What's the difference between the two? Example:
The classrooms had only students. Had the school a shortage of teachers?
The classrooms had only students. Was the school having a shortage of teachers?
(Or maybe one of them is ungrammatical?)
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The progressive expresses a continuing state rather than an event, so we ordinarily do not use verbs whose meaning designates a state in the progressive. It's superfluous.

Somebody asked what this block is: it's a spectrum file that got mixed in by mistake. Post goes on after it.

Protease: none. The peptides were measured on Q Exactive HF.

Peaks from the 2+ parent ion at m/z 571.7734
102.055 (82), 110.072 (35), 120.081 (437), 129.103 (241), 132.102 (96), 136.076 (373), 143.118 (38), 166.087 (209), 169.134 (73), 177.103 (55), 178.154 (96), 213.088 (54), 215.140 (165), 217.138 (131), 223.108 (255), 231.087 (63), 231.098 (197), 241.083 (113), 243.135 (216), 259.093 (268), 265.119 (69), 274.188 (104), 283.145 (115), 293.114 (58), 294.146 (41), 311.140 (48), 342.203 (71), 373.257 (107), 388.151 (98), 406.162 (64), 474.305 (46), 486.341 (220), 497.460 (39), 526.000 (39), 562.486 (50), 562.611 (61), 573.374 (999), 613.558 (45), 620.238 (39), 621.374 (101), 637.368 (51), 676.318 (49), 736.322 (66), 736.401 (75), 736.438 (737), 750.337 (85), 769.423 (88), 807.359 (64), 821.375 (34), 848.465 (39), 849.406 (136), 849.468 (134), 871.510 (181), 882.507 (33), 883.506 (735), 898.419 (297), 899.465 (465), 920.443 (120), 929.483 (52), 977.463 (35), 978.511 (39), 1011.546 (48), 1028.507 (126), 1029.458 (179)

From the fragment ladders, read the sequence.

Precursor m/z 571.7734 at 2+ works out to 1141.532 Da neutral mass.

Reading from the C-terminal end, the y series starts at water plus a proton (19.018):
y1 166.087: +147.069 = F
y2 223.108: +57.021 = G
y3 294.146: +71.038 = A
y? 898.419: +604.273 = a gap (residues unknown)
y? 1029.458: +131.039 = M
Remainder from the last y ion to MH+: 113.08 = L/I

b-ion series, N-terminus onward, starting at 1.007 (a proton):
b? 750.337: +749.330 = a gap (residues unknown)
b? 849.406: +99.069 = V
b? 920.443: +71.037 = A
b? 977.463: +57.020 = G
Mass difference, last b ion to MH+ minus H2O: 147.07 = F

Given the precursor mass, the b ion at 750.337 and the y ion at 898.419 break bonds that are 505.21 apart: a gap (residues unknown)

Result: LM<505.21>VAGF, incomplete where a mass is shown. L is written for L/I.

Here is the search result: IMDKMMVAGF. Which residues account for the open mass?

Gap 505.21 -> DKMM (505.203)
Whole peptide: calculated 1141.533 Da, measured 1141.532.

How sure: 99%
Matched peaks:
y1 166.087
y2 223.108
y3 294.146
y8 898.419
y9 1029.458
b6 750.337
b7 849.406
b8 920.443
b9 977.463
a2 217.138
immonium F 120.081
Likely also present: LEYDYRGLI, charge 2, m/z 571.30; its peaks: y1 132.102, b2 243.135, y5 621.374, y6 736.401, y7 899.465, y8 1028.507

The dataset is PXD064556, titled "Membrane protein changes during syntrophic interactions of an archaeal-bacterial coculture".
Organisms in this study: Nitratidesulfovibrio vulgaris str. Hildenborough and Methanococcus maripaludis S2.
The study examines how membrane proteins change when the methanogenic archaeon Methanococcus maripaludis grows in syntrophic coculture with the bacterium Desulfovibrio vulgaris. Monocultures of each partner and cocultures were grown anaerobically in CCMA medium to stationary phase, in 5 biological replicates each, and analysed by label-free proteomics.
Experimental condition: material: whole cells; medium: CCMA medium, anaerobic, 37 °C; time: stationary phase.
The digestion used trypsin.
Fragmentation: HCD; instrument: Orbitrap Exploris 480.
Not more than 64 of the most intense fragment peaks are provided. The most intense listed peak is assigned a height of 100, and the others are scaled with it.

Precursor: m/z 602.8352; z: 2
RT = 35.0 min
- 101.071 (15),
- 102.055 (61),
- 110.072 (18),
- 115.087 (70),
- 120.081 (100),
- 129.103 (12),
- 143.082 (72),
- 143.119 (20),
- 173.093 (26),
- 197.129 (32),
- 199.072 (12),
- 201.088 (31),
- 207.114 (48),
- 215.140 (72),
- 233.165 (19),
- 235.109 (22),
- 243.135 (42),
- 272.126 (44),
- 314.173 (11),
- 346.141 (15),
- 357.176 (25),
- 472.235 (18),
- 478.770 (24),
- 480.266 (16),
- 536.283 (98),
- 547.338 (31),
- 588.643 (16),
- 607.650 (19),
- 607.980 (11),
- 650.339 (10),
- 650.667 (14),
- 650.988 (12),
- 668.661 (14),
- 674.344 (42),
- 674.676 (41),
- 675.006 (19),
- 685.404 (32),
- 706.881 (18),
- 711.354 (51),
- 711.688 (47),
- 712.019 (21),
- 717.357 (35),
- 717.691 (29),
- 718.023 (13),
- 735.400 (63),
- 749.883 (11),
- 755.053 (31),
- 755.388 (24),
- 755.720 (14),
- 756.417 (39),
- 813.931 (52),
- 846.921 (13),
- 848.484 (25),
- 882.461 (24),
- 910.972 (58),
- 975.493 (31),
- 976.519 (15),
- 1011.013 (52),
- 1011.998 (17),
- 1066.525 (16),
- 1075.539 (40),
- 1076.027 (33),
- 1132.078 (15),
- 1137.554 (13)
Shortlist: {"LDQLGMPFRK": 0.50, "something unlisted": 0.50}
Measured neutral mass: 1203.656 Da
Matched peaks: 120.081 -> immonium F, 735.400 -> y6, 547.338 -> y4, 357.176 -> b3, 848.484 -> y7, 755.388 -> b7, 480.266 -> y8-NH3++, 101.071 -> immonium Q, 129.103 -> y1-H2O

Have is freely used in the progressive when it expresses an event (I'm having some people over tonight. or I'll have my secretary send it to you.), but in your example it expresses the state of undergoing a shortage. We would use the progressive, Was the school having a shortage?, only to suggest that we had a temporary shortage in mind.
Note, by the way, that the practice of inverting have with its subject in questions when it is not used as the perfect auxiliary has become quite rare, even in British English; it has virtually vanished from American English. Most people today would say
Did the school have a shortage of teachers?